End of an era: World of Warcraft China edition

The massively popular role-playing game World of Warcraft (WoW) will give millions of Chinese gamers a tearful farewell as a result of a disagreement between US producer Blizzard and its local partner NetEase.

There aren’t many popular titles from outside the country available to players in the severely constrained Chinese gaming industry. Popular Blizzard franchises like Warcraft and Overwatch have succeeded, but due to a dispute between the parties, they are now being shut down.

A bittersweet farewell


When it comes to video game laws, China has some of the tightest. Foreign businesses looking to enter the sizable Chinese market must locate a local partner who would publish their games. Recently, the government has been picky about approving new video game licenses.

WoW is a massively multiplayer online role-playing game based in a fantasy medieval setting that gained enormous popularity across the world, especially in the 2000s. The deep and addicting nature of the game allows for hundreds of hours of playtime.

Since 2008, Blizzard’s games have been accessible in China thanks to a partnership with NetEase. According to local legislation, international developers must collaborate with Chinese businesses in order to access the market.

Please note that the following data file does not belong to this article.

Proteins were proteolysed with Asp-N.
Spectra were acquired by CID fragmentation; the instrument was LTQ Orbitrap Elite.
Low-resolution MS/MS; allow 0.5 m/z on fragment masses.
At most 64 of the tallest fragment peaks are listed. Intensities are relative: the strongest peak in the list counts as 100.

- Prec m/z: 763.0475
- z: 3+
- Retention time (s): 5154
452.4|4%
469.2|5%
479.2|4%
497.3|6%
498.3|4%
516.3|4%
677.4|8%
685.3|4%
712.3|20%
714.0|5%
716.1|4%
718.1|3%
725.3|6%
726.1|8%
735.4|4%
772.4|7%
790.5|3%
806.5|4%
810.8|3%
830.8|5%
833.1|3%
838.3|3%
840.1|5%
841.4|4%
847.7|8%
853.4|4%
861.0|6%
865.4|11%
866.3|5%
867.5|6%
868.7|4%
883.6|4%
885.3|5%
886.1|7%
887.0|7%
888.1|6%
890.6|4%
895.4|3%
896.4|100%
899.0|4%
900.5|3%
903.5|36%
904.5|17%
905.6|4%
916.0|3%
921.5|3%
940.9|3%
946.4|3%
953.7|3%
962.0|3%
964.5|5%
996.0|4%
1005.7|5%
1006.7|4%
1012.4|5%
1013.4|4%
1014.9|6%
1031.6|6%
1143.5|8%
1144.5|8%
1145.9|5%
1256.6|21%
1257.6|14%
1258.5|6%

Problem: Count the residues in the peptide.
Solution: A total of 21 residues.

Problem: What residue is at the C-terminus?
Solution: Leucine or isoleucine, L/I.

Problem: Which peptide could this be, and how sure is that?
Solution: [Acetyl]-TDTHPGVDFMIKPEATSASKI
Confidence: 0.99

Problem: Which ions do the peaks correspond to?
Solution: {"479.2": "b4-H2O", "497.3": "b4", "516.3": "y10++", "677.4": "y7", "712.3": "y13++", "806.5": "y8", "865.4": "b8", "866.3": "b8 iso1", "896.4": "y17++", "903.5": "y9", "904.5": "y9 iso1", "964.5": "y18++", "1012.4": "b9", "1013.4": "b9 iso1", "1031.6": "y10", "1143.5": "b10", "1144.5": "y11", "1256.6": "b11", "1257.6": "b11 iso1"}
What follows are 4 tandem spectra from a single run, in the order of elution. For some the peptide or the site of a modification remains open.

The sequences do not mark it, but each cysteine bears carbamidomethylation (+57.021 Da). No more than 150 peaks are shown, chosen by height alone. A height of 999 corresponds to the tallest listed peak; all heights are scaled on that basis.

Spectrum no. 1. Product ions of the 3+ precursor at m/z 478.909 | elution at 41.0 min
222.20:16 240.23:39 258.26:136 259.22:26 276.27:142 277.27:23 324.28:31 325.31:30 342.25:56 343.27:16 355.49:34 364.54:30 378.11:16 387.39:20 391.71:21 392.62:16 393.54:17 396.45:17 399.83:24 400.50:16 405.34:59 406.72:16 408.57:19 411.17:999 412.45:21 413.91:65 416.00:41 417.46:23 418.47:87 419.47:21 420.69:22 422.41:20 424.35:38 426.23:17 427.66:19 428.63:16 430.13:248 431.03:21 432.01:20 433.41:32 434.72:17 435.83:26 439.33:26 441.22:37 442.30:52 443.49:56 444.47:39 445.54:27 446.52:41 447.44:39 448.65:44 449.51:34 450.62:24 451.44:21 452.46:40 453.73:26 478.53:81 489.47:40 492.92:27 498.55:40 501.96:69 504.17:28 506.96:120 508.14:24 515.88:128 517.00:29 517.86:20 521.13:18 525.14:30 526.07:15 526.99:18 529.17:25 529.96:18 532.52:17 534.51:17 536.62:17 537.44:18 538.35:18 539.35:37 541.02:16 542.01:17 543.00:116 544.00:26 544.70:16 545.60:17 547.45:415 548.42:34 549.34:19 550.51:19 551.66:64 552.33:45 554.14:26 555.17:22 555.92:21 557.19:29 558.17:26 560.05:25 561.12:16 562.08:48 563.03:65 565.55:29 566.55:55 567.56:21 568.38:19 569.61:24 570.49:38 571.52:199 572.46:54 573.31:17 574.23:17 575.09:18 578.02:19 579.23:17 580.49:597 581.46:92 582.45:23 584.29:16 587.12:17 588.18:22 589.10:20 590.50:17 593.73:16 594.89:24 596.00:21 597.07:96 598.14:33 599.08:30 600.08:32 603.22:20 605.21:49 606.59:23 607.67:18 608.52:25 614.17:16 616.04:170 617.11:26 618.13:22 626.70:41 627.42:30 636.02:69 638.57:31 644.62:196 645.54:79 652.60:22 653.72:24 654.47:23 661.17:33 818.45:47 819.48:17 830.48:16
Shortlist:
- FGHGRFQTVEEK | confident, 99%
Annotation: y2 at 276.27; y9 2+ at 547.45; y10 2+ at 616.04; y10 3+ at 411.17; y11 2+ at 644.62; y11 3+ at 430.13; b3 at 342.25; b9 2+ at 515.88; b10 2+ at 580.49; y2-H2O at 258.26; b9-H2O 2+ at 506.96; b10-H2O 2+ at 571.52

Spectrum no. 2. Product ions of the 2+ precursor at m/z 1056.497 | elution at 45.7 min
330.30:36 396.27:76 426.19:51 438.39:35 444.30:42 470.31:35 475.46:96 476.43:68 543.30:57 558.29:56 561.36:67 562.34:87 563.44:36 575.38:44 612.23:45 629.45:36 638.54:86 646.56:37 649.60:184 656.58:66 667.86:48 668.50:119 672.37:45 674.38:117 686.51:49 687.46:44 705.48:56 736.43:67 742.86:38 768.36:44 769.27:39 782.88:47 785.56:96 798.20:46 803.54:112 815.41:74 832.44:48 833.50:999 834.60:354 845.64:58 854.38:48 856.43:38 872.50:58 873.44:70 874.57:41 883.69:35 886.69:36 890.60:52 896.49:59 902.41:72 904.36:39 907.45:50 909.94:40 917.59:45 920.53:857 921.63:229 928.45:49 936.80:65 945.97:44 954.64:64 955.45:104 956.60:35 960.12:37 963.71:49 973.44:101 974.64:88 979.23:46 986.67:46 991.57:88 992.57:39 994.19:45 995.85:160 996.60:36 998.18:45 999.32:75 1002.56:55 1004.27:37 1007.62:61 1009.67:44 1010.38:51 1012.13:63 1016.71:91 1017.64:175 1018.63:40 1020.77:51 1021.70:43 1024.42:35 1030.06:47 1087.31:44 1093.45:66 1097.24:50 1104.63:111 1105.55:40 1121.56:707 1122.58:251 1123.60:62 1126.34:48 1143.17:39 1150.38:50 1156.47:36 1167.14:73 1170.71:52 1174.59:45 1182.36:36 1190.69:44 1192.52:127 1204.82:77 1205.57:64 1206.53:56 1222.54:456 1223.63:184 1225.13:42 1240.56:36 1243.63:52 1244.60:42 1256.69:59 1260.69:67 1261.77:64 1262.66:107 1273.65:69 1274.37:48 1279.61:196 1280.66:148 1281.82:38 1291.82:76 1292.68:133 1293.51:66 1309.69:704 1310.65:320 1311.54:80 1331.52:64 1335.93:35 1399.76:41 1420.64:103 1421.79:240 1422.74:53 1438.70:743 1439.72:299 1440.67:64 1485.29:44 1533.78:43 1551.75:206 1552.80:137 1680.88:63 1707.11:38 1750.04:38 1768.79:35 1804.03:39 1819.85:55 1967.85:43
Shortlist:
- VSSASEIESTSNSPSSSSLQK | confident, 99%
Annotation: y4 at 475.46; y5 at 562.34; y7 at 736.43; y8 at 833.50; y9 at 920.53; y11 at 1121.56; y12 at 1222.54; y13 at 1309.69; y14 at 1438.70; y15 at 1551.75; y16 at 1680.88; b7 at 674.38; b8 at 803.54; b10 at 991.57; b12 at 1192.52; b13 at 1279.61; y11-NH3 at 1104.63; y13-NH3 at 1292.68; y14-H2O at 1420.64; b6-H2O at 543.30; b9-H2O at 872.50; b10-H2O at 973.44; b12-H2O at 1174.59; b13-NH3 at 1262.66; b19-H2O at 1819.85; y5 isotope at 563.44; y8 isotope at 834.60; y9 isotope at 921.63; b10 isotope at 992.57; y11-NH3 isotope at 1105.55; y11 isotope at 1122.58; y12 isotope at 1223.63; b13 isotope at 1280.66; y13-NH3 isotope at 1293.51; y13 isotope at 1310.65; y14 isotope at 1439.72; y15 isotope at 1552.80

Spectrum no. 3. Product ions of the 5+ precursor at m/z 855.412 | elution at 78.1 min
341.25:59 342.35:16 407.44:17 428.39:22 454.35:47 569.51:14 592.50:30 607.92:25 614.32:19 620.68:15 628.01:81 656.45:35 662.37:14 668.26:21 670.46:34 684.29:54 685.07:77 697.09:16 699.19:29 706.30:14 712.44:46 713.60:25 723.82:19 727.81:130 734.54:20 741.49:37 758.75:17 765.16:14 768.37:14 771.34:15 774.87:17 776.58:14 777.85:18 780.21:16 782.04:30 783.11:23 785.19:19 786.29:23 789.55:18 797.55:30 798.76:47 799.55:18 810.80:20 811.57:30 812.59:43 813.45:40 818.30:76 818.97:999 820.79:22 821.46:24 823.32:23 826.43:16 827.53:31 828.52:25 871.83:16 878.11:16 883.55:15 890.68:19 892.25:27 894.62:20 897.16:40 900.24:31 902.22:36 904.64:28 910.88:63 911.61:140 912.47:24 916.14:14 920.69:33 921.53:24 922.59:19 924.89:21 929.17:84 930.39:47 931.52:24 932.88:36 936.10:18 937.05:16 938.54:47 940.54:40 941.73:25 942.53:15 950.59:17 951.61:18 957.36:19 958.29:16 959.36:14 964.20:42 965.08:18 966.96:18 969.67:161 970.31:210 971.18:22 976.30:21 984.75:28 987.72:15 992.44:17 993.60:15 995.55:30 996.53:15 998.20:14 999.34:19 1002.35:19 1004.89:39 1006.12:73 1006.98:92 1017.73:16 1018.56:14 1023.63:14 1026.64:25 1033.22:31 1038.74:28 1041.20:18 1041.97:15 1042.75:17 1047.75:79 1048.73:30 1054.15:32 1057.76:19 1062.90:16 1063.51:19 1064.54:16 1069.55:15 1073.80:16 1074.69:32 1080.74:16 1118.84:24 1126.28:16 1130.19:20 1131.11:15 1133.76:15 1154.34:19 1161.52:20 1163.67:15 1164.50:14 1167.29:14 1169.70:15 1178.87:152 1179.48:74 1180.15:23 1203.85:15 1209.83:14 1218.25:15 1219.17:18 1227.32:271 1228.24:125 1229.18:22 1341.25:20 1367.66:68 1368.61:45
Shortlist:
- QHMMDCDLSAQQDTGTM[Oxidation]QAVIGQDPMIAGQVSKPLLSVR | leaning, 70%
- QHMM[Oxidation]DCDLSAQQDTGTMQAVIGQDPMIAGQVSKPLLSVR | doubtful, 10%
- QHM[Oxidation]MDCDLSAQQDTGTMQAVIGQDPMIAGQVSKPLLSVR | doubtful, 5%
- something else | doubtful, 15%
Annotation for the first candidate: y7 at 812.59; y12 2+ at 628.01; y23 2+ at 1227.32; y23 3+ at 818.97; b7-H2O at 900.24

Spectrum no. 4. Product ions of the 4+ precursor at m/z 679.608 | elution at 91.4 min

However, after 14 years and millions of gamers in China, the two companies declared in November that negotiations to extend their operating contract had been unsuccessful. As a result, WoW’s Chinese servers got shut down in January.


Nearly all of the Blizzard games obtainable in China will no longer be accessible to Chinese gamers due to the license’s expiration. After January 23, access will no longer be available to World of Warcraft, Hearthstone, Warcraft III: Reforged, Overwatch 2, the StarCraft series, Diablo 3, and The Heroes of the Storm.

The co-developed Diablo Immortal by NetEase game is governed by a distinct license arrangement. Even when Blizzard stops supporting the other games, users may still access the game.


The agreements with NetEase were scheduled to expire in January 2023, and according to Blizzard, no new arrangement has been reached with NetEase “that is compatible with Blizzard’s operational values and promises to players and workers.”